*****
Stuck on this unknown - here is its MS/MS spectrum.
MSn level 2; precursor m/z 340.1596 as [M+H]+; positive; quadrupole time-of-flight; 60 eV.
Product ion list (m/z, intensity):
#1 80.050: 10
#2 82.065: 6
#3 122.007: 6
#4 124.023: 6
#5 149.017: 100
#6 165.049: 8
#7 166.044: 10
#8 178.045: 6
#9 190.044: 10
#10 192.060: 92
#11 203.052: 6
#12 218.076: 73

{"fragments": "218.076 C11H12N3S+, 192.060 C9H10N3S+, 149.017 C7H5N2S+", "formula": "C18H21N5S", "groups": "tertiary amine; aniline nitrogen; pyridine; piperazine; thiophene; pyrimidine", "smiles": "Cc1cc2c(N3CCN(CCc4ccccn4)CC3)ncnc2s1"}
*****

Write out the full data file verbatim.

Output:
Stuck on this unknown - here is its MS/MS spectrum.
MSn level 2; precursor m/z 340.1596 as [M+H]+; positive; quadrupole time-of-flight; 60 eV.
Product ion list (m/z, intensity):
#1 80.050: 10
#2 82.065: 6
#3 122.007: 6
#4 124.023: 6
#5 149.017: 100
#6 165.049: 8
#7 166.044: 10
#8 178.045: 6
#9 190.044: 10
#10 192.060: 92
#11 203.052: 6
#12 218.076: 73

{"fragments": "218.076 C11H12N3S+, 192.060 C9H10N3S+, 149.017 C7H5N2S+", "formula": "C18H21N5S", "groups": "tertiary amine; aniline nitrogen; pyridine; piperazine; thiophene; pyrimidine", "smiles": "Cc1cc2c(N3CCN(CCc4ccccn4)CC3)ncnc2s1"}